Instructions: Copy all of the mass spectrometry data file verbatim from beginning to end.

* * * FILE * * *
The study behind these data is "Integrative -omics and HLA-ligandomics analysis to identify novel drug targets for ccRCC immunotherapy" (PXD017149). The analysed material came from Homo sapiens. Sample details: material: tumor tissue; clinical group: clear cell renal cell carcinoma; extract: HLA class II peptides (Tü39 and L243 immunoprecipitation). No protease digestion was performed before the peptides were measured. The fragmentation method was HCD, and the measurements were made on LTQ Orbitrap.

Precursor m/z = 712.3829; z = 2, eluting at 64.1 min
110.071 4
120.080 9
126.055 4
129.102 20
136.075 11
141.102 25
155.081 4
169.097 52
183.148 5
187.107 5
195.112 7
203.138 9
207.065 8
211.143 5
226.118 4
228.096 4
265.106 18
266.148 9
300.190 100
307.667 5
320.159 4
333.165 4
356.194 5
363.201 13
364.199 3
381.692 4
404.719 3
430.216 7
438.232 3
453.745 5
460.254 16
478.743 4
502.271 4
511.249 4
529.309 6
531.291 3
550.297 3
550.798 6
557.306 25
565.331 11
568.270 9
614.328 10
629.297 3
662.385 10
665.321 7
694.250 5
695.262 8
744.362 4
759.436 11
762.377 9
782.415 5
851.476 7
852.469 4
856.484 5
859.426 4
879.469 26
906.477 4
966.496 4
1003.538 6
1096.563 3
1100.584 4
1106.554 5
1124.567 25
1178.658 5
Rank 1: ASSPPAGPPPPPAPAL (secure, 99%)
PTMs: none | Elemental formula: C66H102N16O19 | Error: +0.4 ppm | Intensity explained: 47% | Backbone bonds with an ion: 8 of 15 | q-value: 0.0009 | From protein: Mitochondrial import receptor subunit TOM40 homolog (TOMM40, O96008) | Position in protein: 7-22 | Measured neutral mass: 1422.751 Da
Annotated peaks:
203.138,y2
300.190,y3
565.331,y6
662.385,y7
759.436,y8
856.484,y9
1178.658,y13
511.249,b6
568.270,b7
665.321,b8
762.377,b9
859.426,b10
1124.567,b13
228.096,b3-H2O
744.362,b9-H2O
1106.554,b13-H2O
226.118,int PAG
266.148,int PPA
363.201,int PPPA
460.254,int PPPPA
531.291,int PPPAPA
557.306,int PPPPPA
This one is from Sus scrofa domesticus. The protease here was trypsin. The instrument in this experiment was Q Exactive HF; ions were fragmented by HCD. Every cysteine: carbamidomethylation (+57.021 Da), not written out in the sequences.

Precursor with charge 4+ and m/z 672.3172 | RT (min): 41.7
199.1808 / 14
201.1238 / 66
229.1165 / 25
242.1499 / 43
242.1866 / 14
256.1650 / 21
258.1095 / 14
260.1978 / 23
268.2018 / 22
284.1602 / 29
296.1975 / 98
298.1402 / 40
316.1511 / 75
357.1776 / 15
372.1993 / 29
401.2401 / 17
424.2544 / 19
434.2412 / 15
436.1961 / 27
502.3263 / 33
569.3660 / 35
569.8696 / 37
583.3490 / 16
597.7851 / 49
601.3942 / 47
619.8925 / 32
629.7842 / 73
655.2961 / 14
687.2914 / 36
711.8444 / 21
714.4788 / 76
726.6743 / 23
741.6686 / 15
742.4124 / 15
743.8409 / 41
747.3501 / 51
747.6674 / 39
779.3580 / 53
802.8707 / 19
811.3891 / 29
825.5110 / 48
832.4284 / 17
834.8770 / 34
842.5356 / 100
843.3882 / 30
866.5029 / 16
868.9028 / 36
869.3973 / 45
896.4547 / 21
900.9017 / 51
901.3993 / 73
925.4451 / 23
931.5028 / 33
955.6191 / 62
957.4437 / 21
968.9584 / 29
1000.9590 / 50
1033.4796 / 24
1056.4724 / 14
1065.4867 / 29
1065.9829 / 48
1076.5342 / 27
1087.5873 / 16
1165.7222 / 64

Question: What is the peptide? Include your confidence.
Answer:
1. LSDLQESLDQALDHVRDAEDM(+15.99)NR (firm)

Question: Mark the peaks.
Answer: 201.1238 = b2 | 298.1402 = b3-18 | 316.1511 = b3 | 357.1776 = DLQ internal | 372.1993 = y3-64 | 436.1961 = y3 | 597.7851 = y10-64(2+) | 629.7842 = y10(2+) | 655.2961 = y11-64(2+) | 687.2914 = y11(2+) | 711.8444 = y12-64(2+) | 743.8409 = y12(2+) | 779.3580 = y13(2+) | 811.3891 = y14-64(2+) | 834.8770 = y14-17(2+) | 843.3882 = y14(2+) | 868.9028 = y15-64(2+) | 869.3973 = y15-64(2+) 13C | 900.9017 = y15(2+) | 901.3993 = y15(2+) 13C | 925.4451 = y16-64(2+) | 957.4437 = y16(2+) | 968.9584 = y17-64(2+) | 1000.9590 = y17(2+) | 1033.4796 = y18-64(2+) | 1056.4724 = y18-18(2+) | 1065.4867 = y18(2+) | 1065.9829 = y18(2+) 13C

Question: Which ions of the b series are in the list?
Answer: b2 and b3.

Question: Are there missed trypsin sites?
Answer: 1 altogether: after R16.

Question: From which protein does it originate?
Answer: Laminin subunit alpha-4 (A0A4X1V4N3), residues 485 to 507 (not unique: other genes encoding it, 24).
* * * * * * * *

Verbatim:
The study behind these data is "Integrative -omics and HLA-ligandomics analysis to identify novel drug targets for ccRCC immunotherapy" (PXD017149). The analysed material came from Homo sapiens. Sample details: material: tumor tissue; clinical group: clear cell renal cell carcinoma; extract: HLA class II peptides (Tü39 and L243 immunoprecipitation). No protease digestion was performed before the peptides were measured. The fragmentation method was HCD, and the measurements were made on LTQ Orbitrap.

Precursor m/z = 712.3829; z = 2, eluting at 64.1 min
110.071 4
120.080 9
126.055 4
129.102 20
136.075 11
141.102 25
155.081 4
169.097 52
183.148 5
187.107 5
195.112 7
203.138 9
207.065 8
211.143 5
226.118 4
228.096 4
265.106 18
266.148 9
300.190 100
307.667 5
320.159 4
333.165 4
356.194 5
363.201 13
364.199 3
381.692 4
404.719 3
430.216 7
438.232 3
453.745 5
460.254 16
478.743 4
502.271 4
511.249 4
529.309 6
531.291 3
550.297 3
550.798 6
557.306 25
565.331 11
568.270 9
614.328 10
629.297 3
662.385 10
665.321 7
694.250 5
695.262 8
744.362 4
759.436 11
762.377 9
782.415 5
851.476 7
852.469 4
856.484 5
859.426 4
879.469 26
906.477 4
966.496 4
1003.538 6
1096.563 3
1100.584 4
1106.554 5
1124.567 25
1178.658 5
Rank 1: ASSPPAGPPPPPAPAL (secure, 99%)
PTMs: none | Elemental formula: C66H102N16O19 | Error: +0.4 ppm | Intensity explained: 47% | Backbone bonds with an ion: 8 of 15 | q-value: 0.0009 | From protein: Mitochondrial import receptor subunit TOM40 homolog (TOMM40, O96008) | Position in protein: 7-22 | Measured neutral mass: 1422.751 Da
Annotated peaks:
203.138,y2
300.190,y3
565.331,y6
662.385,y7
759.436,y8
856.484,y9
1178.658,y13
511.249,b6
568.270,b7
665.321,b8
762.377,b9
859.426,b10
1124.567,b13
228.096,b3-H2O
744.362,b9-H2O
1106.554,b13-H2O
226.118,int PAG
266.148,int PPA
363.201,int PPPA
460.254,int PPPPA
531.291,int PPPAPA
557.306,int PPPPPA
This one is from Sus scrofa domesticus. The protease here was trypsin. The instrument in this experiment was Q Exactive HF; ions were fragmented by HCD. Every cysteine: carbamidomethylation (+57.021 Da), not written out in the sequences.

Precursor with charge 4+ and m/z 672.3172 | RT (min): 41.7
199.1808 / 14
201.1238 / 66
229.1165 / 25
242.1499 / 43
242.1866 / 14
256.1650 / 21
258.1095 / 14
260.1978 / 23
268.2018 / 22
284.1602 / 29
296.1975 / 98
298.1402 / 40
316.1511 / 75
357.1776 / 15
372.1993 / 29
401.2401 / 17
424.2544 / 19
434.2412 / 15
436.1961 / 27
502.3263 / 33
569.3660 / 35
569.8696 / 37
583.3490 / 16
597.7851 / 49
601.3942 / 47
619.8925 / 32
629.7842 / 73
655.2961 / 14
687.2914 / 36
711.8444 / 21
714.4788 / 76
726.6743 / 23
741.6686 / 15
742.4124 / 15
743.8409 / 41
747.3501 / 51
747.6674 / 39
779.3580 / 53
802.8707 / 19
811.3891 / 29
825.5110 / 48
832.4284 / 17
834.8770 / 34
842.5356 / 100
843.3882 / 30
866.5029 / 16
868.9028 / 36
869.3973 / 45
896.4547 / 21
900.9017 / 51
901.3993 / 73
925.4451 / 23
931.5028 / 33
955.6191 / 62
957.4437 / 21
968.9584 / 29
1000.9590 / 50
1033.4796 / 24
1056.4724 / 14
1065.4867 / 29
1065.9829 / 48
1076.5342 / 27
1087.5873 / 16
1165.7222 / 64

Question: What is the peptide? Include your confidence.
Answer:
1. LSDLQESLDQALDHVRDAEDM(+15.99)NR (firm)

Question: Mark the peaks.
Answer: 201.1238 = b2 | 298.1402 = b3-18 | 316.1511 = b3 | 357.1776 = DLQ internal | 372.1993 = y3-64 | 436.1961 = y3 | 597.7851 = y10-64(2+) | 629.7842 = y10(2+) | 655.2961 = y11-64(2+) | 687.2914 = y11(2+) | 711.8444 = y12-64(2+) | 743.8409 = y12(2+) | 779.3580 = y13(2+) | 811.3891 = y14-64(2+) | 834.8770 = y14-17(2+) | 843.3882 = y14(2+) | 868.9028 = y15-64(2+) | 869.3973 = y15-64(2+) 13C | 900.9017 = y15(2+) | 901.3993 = y15(2+) 13C | 925.4451 = y16-64(2+) | 957.4437 = y16(2+) | 968.9584 = y17-64(2+) | 1000.9590 = y17(2+) | 1033.4796 = y18-64(2+) | 1056.4724 = y18-18(2+) | 1065.4867 = y18(2+) | 1065.9829 = y18(2+) 13C

Question: Which ions of the b series are in the list?
Answer: b2 and b3.

Question: Are there missed trypsin sites?
Answer: 1 altogether: after R16.

Question: From which protein does it originate?
Answer: Laminin subunit alpha-4 (A0A4X1V4N3), residues 485 to 507 (not unique: other genes encoding it, 24).